In other words, different. Think: Punch-Drunk Love, Funny People.
"Sandler's core as a performer has always been self-loathing; in his best comedies, he weaponizes it with humiliating ruthlessness," the Village Voice said. "Here, however, he internalizes it, as his character struggles both to raise his precocious college-bound daughter (a wonderful Grace Van Patten) and bond with his judgmental, old-school–New York art-elite dad."
"Adam Sandler is good," Vanity Fair wrote. "Even if Sandler's immature comedies make you ill (an understandable reaction), his turn here as the neglected older son with a big heart and a limp is tremendous."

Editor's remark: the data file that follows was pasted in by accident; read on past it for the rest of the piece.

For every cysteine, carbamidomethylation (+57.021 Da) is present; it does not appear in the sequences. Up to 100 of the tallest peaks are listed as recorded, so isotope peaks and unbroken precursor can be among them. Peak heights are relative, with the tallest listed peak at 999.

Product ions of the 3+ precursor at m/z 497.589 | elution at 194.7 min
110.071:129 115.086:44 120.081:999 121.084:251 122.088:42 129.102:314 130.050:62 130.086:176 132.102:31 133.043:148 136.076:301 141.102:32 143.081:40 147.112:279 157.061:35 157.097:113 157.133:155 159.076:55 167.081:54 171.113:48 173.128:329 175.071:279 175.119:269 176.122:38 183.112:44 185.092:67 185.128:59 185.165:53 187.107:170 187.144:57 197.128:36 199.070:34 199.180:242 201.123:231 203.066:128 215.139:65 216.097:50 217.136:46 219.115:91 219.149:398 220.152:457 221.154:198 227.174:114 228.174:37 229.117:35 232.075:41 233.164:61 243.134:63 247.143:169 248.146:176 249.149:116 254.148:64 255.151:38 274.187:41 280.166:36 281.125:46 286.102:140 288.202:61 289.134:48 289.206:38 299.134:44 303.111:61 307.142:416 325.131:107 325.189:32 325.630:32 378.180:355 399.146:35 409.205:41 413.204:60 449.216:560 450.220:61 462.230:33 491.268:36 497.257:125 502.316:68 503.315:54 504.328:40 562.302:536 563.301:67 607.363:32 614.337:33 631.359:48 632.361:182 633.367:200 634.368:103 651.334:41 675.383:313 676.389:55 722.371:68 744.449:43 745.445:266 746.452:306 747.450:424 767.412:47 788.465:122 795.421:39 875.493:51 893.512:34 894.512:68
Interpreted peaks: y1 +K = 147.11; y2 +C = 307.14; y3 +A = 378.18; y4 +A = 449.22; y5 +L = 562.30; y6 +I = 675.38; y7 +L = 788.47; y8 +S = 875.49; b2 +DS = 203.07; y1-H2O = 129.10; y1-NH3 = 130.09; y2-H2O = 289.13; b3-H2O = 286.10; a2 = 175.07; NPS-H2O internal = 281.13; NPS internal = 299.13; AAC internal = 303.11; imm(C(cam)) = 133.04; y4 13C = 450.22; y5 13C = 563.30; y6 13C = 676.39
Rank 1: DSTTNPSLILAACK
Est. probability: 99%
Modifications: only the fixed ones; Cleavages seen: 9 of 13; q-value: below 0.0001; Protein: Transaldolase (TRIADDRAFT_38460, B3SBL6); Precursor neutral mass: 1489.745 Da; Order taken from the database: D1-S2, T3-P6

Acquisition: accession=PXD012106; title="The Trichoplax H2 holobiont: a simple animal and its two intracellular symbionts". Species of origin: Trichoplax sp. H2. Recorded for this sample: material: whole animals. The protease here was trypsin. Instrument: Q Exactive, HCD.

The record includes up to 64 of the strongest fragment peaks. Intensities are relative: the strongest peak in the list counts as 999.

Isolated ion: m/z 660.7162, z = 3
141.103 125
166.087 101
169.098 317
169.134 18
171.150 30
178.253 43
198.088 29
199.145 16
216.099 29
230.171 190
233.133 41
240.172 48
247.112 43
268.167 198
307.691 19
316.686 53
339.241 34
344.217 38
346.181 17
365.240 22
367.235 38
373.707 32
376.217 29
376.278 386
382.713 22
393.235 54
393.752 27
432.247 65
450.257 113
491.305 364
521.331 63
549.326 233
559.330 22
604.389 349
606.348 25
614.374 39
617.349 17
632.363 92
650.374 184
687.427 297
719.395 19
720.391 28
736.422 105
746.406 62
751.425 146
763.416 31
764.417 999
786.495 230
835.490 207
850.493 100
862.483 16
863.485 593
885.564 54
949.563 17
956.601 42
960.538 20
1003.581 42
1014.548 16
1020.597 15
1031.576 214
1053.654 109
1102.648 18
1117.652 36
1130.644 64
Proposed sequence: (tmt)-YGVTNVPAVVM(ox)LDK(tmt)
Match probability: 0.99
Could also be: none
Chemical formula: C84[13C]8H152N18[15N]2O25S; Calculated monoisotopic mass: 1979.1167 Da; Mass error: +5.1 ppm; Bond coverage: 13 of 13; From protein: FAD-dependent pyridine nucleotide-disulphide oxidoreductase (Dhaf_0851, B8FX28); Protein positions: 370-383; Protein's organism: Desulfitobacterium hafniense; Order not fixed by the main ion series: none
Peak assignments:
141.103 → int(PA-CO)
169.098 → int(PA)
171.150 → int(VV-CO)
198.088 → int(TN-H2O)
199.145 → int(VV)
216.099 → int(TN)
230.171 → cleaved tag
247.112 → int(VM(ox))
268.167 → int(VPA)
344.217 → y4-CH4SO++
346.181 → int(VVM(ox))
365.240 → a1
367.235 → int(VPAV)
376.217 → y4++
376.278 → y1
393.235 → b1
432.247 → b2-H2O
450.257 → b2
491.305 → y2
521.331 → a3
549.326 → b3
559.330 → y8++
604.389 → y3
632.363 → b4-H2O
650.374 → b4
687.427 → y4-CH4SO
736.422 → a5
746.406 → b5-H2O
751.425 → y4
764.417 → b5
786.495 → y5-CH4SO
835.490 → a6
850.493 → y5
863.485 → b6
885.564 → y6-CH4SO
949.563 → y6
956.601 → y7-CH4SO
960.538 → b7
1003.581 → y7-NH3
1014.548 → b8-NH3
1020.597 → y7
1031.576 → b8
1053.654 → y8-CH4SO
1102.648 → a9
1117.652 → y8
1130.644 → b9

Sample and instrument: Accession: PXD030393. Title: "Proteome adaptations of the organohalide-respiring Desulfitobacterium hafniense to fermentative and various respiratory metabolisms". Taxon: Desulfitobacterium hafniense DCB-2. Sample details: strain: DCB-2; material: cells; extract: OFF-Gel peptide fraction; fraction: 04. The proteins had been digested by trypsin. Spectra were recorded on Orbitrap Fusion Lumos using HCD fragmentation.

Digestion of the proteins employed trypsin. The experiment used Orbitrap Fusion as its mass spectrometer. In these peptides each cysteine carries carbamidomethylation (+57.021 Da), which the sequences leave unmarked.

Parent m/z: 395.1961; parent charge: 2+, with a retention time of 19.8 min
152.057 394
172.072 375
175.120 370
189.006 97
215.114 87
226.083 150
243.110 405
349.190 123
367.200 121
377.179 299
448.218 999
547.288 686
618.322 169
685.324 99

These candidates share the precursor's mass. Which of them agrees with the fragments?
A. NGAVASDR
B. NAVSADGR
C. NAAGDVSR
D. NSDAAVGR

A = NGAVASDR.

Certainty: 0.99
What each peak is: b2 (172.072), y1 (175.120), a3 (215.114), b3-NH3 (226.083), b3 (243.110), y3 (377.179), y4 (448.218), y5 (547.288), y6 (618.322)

"With no shtick to fall back on, Sandler is forced to act, and it’s a glorious thing to watch," Variety said. "Even for those fans who like him best in perpetual man-child mode (don’t worry: the character is a full-grown variation on that familiar Sandler prototype)."